Schools were told today that they do have the power to confiscate mephedrone from pupils - despite it not being banned under the law.
Fears were raised earlier this week that teachers were unable to seize the drug, which has exploded in popularity in the last year.
But Schools Minister Vernon Coaker has written to every school in England telling them they can seize mephedrone and all other "legal highs" under existing rules.
Known as Meow Meow or M-Cat, mephedrone has effects similar to those of ecstasy. It has been linked to the deaths of two teenage boys, Louis Wainwright, 18, and Nicholas Smith, 19, in Scunthorpe.
Mr Coaker said the law gives teachers the powers to confiscate "all inappropriate items" irrespective of their legal status.
Schools are also under no obligation to return confiscated substances, he said.
Mr Coaker wrote: "Some questions have been raised as to whether teachers can confiscate such substances, given that they are not prohibited substances.
"As current guidance makes clear, schools do have the power to confiscate inappropriate items, including a substance they believe to be mephedrone (or any other drug whatever its legal status) in line with the schools behaviour policy.
"They do not have to return such confiscated substances."
Along with the letter, schools were also sent a factsheet containing advice for staff on the dangers of mephedrone.
The leaflet warns that mephedrone users can suffer anxiety attacks, paranoia and nosebleeds. The drug can also cause fits, and has been linked to "a small number of deaths", it states.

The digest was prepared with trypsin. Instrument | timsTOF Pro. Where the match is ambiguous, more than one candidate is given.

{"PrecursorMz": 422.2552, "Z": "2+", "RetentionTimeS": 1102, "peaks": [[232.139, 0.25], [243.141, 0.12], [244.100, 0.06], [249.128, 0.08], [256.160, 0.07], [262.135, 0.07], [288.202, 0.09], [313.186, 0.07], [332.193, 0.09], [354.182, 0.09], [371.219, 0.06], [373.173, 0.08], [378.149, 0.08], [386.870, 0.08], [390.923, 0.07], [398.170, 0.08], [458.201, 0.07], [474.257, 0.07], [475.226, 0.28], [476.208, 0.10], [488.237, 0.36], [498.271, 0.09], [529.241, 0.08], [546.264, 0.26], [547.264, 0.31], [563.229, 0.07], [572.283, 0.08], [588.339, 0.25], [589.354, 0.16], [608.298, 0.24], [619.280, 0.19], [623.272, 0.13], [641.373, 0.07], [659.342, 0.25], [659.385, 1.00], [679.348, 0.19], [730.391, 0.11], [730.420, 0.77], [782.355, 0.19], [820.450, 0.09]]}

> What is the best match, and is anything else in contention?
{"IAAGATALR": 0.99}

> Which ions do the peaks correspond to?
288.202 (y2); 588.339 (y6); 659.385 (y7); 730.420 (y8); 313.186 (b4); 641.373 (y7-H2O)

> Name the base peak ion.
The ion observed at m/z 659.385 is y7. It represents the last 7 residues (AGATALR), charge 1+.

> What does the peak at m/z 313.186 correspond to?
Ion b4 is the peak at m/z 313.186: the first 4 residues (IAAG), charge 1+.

The dangers of mephedrone are being examined in detail by the Government's drug advisory body, the Advisory Council on the Misuse of Drugs (ACMD).
Conclusions will be presented following a meeting of the council on March 29 and ministers have pledged to take "immediate action". But a ban is unlikely to become law until the summer.
Critics said the delay was the fault of Home Secretary Alan Johnson, who sacked the former head of the ACMD, Professor David Nutt, last year.
As a result of the sacking, other committee members resigned, slowing down work on the drug, it was claimed. But ministers denied there was any "inordinate delay".
Earlier this week, Mike Stewart, headmaster of Westland School in Torquay, told the Telegraph his teachers were forced to hand back bags of the stimulant seized during lessons.
He said: "Both my colleagues in school and the police are pretty powerless to do anything about it.
"Obviously items can be confiscated but, because this is still legal, it would have to be given back at the end of the day, and that's disturbing," he said.
"It is a widely available unrestricted drug. It has significant harmful effects on the behaviour of young people and probably their future lives."Reuse content